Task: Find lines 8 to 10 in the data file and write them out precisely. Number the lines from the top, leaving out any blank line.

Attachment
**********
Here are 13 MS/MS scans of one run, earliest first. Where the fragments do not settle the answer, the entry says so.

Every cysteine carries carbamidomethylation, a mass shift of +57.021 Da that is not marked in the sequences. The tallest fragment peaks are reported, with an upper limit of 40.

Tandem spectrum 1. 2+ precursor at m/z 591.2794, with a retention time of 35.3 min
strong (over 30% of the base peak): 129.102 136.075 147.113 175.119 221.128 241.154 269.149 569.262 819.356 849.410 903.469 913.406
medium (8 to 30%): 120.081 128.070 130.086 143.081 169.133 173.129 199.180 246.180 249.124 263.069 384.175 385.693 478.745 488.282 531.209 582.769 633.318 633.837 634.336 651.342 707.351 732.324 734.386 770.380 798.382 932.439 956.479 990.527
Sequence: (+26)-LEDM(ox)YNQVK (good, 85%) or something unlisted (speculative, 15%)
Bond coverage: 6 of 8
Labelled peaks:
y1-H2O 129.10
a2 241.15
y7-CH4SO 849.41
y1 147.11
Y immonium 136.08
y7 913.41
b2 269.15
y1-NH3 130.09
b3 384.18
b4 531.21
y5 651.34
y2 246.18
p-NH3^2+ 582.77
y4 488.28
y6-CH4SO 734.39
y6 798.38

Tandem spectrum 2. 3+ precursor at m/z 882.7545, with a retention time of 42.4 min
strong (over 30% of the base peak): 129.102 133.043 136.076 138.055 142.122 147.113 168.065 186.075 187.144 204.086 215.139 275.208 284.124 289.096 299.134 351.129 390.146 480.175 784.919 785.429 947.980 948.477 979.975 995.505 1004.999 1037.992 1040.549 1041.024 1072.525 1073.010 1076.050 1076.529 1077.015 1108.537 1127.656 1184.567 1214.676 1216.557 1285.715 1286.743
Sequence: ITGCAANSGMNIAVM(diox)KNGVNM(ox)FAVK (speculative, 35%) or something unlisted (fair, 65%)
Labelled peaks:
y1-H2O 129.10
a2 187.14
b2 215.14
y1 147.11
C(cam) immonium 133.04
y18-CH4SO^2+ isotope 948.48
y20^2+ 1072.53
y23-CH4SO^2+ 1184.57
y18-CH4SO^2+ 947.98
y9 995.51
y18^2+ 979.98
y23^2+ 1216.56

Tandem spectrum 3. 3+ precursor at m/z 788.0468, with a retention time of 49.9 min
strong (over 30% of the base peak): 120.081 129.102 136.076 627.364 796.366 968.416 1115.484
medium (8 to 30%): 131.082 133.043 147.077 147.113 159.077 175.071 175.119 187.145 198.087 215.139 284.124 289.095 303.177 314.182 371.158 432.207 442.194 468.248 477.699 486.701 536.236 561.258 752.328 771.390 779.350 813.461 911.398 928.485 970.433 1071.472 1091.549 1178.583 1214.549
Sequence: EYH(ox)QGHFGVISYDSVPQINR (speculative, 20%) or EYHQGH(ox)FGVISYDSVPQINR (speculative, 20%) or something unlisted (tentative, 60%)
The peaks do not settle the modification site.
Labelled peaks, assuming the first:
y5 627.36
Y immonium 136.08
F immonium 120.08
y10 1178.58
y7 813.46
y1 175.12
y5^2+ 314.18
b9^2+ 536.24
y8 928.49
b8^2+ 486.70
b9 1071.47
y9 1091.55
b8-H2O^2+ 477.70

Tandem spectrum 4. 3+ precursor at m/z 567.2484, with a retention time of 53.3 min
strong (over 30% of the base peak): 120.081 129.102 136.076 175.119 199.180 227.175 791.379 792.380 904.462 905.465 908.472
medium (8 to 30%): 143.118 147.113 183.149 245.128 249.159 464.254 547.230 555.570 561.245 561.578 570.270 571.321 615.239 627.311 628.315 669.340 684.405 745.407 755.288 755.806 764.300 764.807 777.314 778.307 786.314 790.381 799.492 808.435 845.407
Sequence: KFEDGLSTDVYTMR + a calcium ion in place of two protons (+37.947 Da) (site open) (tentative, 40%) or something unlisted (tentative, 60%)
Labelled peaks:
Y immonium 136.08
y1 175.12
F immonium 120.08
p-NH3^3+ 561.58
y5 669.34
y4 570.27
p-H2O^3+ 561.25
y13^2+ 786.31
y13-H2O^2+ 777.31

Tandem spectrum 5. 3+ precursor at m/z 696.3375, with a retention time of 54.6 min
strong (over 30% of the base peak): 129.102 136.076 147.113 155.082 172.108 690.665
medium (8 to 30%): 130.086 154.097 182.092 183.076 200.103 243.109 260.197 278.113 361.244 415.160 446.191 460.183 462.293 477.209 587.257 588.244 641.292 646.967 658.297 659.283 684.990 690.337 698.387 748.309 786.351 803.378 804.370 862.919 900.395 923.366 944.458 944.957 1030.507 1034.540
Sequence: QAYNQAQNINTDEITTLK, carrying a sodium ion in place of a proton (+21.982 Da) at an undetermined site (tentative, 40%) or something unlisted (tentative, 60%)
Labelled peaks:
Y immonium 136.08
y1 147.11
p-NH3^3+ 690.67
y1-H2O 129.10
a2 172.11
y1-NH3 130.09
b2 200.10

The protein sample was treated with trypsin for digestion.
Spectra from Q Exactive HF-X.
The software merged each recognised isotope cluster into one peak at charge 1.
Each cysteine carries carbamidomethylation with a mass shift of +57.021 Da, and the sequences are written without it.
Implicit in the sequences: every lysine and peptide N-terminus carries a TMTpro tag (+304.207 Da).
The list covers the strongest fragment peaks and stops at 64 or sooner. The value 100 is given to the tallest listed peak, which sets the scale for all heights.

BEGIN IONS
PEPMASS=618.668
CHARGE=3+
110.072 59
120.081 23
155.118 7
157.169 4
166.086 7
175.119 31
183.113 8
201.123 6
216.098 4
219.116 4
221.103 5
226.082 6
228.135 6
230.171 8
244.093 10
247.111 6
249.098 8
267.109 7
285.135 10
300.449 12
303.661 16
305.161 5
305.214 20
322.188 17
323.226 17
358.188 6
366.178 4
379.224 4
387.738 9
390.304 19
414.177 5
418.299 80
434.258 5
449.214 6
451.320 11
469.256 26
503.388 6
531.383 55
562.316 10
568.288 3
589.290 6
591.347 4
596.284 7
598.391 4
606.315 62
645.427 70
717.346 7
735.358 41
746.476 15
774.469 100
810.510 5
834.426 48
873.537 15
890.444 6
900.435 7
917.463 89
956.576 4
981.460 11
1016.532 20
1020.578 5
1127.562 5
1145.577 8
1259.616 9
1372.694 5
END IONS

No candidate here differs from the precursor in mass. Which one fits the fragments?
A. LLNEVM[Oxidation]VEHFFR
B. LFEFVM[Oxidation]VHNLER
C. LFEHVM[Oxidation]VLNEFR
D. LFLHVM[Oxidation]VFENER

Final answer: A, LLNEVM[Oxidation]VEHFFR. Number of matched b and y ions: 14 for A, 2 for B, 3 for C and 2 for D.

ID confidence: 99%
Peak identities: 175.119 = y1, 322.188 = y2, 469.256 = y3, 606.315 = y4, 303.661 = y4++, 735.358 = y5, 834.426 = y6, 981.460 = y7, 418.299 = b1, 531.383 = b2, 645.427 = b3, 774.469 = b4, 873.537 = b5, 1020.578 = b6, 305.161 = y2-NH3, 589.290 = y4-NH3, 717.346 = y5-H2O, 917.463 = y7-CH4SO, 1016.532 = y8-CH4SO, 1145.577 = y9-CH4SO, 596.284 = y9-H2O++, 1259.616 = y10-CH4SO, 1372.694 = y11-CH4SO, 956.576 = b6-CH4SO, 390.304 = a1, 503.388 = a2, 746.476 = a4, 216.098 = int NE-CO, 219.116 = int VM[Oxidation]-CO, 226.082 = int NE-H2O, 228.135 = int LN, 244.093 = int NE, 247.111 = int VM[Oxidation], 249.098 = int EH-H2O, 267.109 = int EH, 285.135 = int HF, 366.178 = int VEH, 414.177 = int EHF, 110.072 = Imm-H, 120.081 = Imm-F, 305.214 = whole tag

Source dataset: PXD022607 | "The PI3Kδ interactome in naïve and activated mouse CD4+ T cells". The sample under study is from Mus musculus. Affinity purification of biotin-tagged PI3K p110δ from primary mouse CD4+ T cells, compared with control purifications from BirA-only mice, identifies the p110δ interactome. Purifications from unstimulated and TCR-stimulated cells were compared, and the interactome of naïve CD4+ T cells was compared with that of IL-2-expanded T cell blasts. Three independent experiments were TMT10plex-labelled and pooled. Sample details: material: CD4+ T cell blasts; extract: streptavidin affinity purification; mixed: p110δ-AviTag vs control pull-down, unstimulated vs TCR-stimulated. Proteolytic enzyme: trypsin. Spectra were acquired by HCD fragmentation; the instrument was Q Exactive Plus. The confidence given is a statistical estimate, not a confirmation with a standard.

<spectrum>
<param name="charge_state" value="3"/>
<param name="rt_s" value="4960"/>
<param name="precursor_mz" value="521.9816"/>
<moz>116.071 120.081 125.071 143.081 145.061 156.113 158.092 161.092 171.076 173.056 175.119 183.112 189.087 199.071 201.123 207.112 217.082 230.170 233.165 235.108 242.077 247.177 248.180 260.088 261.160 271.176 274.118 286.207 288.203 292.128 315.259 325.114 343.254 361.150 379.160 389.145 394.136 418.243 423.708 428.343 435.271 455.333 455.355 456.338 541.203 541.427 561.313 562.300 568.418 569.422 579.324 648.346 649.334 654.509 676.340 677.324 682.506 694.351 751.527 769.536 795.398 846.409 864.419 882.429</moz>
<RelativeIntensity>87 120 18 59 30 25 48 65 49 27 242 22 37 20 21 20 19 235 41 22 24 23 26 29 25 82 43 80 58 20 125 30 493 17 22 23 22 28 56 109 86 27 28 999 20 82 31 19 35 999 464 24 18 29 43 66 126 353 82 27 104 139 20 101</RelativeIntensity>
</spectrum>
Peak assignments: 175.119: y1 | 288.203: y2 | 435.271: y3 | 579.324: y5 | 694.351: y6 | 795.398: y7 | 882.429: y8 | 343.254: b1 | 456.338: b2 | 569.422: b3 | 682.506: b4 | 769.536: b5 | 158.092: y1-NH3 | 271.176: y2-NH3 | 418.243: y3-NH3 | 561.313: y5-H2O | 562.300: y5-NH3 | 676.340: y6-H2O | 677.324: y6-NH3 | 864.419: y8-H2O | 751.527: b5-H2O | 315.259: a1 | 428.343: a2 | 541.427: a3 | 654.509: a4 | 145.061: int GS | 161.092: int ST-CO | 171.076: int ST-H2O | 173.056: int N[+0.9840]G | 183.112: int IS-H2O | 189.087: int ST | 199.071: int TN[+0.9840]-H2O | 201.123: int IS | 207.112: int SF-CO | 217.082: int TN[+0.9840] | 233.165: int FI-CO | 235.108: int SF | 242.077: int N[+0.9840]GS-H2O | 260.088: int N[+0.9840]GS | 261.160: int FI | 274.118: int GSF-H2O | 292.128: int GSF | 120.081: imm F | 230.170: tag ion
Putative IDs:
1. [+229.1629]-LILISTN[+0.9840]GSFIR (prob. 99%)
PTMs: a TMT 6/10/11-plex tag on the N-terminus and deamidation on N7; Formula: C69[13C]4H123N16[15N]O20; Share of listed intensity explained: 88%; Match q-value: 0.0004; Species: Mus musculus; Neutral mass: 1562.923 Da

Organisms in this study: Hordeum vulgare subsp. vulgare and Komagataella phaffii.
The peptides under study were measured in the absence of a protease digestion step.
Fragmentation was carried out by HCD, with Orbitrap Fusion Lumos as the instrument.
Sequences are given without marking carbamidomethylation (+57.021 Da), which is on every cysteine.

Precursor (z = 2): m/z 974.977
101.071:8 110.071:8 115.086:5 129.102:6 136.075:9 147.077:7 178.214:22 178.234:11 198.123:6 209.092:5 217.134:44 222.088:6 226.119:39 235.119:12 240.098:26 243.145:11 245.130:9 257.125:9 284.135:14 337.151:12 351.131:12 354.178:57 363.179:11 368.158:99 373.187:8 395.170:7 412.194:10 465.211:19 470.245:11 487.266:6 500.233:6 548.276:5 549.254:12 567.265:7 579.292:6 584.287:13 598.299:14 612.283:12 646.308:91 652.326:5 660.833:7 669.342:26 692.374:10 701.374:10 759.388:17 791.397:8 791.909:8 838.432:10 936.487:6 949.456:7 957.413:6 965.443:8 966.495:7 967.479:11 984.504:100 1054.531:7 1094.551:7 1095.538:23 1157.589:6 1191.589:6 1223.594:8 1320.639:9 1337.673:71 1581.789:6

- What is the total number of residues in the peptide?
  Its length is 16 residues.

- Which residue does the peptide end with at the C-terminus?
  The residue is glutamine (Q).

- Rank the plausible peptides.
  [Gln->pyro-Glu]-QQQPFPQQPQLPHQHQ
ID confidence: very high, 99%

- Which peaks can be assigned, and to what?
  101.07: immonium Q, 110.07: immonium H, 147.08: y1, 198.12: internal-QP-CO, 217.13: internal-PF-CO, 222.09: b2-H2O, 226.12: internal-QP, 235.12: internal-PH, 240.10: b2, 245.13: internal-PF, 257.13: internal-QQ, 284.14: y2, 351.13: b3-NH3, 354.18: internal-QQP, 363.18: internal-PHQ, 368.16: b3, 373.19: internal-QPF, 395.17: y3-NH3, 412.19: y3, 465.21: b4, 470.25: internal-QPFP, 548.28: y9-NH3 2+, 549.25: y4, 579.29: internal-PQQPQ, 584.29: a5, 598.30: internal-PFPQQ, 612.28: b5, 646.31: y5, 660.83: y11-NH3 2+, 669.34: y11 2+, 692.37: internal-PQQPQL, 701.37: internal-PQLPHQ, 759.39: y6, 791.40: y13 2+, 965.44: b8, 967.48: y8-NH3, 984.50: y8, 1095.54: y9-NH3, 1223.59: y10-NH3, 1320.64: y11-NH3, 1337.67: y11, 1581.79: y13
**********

Labelled peaks:
y1-H2O 129.10
a2 241.15